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Prairie Rose Art Institute allows students to grow

Posted on 13 October 2021 by Anna Smith, Local Journalism Initiative Reporter

Students gather for a critique of a peer's artwork at Parkside School. Photo Provided By Kameko Ballantyne.

With the first semester of the Prairie Rose Art Institute well underway, students are taking the chance to hone their skills in sketching, painting and sculpture across the Prairie Rose School Division.

Based in Parkside School, instructor Kameko Ballantyne teaches students throughout the school division through the use of digital classrooms, as well as the physically present Parkside students. The participating schools include Foremost School, Jenner School, Seven Persons School, South Central High School and Senator Gershaw School.

The program focuses on students from grads 7—12, said Ballantyne.

“We wanted to target the students that are really starting to develop in their artistic skills and help guide them to become masters by the end of grade 12,” said Ballantyne, “We found that not all students within the school have an art instructor. So with me having my art background, it was an opportunity for students who wanted to continue and develop and master, their art has an instructor who had an art background.”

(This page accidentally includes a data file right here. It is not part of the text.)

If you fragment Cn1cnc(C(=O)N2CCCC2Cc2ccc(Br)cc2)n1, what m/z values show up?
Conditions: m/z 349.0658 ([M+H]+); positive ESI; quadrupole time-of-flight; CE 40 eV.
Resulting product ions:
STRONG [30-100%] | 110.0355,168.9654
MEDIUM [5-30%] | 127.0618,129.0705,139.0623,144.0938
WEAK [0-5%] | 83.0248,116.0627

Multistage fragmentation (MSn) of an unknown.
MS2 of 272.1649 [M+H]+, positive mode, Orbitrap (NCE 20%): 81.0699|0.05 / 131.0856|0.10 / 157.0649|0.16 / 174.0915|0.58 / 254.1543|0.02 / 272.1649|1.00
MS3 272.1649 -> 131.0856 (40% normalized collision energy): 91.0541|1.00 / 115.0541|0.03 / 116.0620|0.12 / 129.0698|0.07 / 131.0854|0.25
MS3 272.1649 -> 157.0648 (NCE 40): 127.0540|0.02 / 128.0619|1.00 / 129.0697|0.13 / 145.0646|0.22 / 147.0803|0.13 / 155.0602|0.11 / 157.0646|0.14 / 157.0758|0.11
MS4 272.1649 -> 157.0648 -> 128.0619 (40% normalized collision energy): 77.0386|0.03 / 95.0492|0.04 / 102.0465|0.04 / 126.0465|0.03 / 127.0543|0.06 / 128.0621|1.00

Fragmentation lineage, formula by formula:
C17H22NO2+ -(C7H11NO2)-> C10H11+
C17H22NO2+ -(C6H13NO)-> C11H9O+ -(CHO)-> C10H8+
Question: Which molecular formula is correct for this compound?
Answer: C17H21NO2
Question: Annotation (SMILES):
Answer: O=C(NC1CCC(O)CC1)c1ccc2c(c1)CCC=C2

The main portion of the curriculum includes drawing, painting, and sculpture, as well teaching students the tools needed to present themselves as professional artists, such as portfolio building and how to give and receive critical feedback on their artwork.

“They learn how to represent themselves as artists and as an art professional and just learn the simplicity and the complexity of the principles and elements of design in art,” said Ballantyne.

The institute runs on Tuesdays and Thursdays, coinciding with the scheduled time for option classes at Parkside School, at the same time as students currently enrolled in the Hockey Academy take for their specialized classes as well. Students receive a credit, as they would with any other option course, and a mark for their art at the end of the semester.

The institute allows for students that attend schools that may not have a dedicated art teacher to learn from someone with an art background, which can be immensely helpful for those looking to master their creative expression.

“It is highly important,” said Ballantyne. “For me, art is the foundation for all subjects. It allows us to explore ourselves, explore outside of ourselves, it improves creativity. It builds relationships within art, our mental health, our self reflection. It helps build with peers and how we give critical feedback. It helps show growth within ourselves and how we can apply Problem Solving, it improves self esteem and sense accomplishment. Art is known for being a stress reducer. And it actually improves creative thinking.”

“I was reading a study the other day that students that create art actually do better within their core classes, if they have art as an option or have artistic expression, whether that’s music or creating arts, right, so I could go on for 20 minutes why it’s important for students,” said Ballantyne.

Students gather for a critique of a peer’s artwork at Parkside School. Photo Provided By Kameko Ballantyne.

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